Out-Law / Your Daily Need-To-Know

Coronavirus: the hidden impact on employee mental health

Out-Law Analysis | 28 Apr 2020 | 3:15 pm | 2 min. read

As workers adjust to new ways of working and grapple with stress and anxiety triggered by the coronavirus pandemic, Wellbeing Month 2020 offers employers an opportunity to focus on the importance of workplace mental health.

The coronavirus pandemic has touched every part of our society, shutting down entire parts of the country and challenging our very nature as humans to be social through social distancing, stay-at-home measures and restrictions on travel. In the employment context, stress and anxiety may well be exacerbated, employees will have been displaced and working from home, perhaps furloughed and, for many, concern about future employment.

Employers should recognise the risks that work-related stress can pose. Their general duties to take reasonable care for the health, safety and wellbeing of their workers and others are not relaxed due to current crisis. Putting in place support mechanisms and creating a culture where employees feel able to share challenges with mental health should enable employers to identify the risks and devise strategies to manage them.

The Covid-19 impact on mental health

The social distancing measures imposed by governments around the world mean that people are now more isolated than ever before. Our homes have turned into home offices, gyms, playgrounds and schools, and we are dealing with considerable uncertainty and change due to financial worries, health threats and potential job losses.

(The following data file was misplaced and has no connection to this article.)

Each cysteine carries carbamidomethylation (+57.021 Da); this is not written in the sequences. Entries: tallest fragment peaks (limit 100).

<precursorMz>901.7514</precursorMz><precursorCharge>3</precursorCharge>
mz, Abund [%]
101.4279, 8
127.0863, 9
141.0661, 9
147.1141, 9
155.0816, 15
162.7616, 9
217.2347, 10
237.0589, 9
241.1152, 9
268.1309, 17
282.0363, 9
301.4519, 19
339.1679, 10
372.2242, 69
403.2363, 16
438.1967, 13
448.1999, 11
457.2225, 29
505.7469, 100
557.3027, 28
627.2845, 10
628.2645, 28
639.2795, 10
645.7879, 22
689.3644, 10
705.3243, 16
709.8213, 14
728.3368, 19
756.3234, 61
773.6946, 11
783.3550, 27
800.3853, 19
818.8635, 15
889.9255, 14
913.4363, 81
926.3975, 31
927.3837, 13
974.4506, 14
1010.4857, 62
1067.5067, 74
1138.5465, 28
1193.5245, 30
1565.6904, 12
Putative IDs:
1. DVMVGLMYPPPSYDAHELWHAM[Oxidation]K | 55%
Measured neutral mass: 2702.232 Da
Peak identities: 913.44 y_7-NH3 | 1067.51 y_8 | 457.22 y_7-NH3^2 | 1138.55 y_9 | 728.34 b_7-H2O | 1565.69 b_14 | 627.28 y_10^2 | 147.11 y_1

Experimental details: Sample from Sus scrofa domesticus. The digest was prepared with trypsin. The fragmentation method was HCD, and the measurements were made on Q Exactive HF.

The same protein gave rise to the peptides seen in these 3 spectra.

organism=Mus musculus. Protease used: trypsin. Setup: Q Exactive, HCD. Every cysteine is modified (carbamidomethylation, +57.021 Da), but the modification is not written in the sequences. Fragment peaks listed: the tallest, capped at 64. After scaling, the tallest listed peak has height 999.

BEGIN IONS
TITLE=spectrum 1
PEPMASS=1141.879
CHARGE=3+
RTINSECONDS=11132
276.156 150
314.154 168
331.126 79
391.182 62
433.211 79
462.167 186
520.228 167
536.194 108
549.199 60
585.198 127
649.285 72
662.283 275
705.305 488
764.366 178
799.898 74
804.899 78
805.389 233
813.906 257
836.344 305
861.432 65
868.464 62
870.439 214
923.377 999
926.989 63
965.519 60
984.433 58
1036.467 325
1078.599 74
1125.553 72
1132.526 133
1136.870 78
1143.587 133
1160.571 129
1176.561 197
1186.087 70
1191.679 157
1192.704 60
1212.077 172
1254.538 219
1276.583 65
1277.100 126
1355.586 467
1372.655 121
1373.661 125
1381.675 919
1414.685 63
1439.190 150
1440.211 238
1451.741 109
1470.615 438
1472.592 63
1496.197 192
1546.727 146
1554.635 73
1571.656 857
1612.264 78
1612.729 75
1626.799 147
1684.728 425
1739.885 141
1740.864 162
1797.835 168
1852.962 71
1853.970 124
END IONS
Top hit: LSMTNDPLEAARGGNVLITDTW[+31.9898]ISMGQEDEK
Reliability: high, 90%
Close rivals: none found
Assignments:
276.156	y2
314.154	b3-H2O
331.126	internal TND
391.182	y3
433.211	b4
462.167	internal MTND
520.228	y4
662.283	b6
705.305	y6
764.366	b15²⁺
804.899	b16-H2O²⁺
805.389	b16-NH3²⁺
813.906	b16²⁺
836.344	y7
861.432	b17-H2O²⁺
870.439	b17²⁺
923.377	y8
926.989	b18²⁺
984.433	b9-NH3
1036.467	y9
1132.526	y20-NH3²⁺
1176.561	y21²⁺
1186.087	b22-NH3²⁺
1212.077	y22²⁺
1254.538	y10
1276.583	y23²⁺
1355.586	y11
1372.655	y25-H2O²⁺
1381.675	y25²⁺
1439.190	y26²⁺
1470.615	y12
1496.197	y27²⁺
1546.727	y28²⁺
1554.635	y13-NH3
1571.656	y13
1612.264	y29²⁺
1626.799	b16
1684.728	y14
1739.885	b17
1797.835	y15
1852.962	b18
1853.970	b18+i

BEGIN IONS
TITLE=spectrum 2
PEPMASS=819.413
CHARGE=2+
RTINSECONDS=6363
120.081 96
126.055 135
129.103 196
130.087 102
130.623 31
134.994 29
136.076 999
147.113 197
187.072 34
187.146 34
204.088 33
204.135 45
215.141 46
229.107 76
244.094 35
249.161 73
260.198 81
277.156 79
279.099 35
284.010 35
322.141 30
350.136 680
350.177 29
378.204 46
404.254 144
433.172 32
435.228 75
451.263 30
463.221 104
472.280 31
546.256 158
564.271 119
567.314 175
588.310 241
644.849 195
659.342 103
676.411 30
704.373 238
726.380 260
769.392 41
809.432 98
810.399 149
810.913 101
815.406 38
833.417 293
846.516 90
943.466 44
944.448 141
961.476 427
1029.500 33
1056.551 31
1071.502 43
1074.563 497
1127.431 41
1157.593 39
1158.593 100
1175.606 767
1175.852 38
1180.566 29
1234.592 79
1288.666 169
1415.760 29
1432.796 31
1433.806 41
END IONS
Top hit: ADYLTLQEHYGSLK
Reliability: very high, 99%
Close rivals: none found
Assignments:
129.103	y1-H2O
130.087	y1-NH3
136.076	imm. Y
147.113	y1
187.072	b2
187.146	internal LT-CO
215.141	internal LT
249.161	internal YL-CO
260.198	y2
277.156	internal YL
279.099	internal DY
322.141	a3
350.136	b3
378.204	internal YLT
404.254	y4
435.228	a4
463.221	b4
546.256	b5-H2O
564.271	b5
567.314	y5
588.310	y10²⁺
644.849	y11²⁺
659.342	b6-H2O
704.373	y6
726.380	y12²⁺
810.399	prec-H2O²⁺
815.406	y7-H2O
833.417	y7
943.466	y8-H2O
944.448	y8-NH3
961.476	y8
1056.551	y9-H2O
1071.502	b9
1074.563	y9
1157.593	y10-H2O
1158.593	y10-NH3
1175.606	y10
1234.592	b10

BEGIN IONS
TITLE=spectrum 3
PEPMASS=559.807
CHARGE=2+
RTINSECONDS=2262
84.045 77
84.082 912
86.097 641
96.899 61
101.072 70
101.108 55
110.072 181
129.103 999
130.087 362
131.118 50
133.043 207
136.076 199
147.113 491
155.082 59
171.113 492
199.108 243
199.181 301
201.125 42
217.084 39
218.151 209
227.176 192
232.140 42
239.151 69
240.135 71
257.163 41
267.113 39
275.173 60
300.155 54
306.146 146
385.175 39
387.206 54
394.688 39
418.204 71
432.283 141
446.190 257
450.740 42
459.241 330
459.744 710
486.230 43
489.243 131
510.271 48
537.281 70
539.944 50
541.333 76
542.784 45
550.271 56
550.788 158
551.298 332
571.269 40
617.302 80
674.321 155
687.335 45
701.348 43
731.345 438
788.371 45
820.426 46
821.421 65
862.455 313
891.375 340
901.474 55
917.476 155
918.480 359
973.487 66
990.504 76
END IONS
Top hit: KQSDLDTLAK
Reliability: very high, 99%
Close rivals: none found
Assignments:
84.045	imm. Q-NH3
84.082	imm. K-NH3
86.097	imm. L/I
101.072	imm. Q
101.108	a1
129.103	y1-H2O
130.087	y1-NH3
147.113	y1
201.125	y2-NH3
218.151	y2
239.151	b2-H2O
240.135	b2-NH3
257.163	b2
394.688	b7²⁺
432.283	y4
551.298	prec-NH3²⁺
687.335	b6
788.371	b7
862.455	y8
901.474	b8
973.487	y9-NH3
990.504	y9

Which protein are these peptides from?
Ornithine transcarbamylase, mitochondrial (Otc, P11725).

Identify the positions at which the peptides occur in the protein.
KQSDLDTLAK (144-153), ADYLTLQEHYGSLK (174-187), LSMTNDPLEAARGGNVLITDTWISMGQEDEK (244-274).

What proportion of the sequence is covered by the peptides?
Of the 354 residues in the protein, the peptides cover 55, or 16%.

Against this backdrop, it is unsurprising that many of us are experiencing high levels of uncertainty, worry and stress, while those with pre-existing mental health conditions such as depression, anxiety and obsessive compulsive disorder (OCD) may find that these are being exacerbated by the current conditions.

In the employment context, while most of us are used to sending emails to communicate across multiple time zones we have had to adapt suddenly to videoconferencing and similar technologies instead of face-to-face contact. While use of these tools has allowed employees to maintain output and engagement levels, remote working for some may have resulted in longer working hours and blurring the boundaries between professional and personal lives. The closure of schools means that working parents may be struggling to balance their work and family obligations, while junior employees may find the guidance and teamwork available in face-to-face conditions difficult to replicate in the virtual world.

Alvin Ho

Partner, Pinsent Masons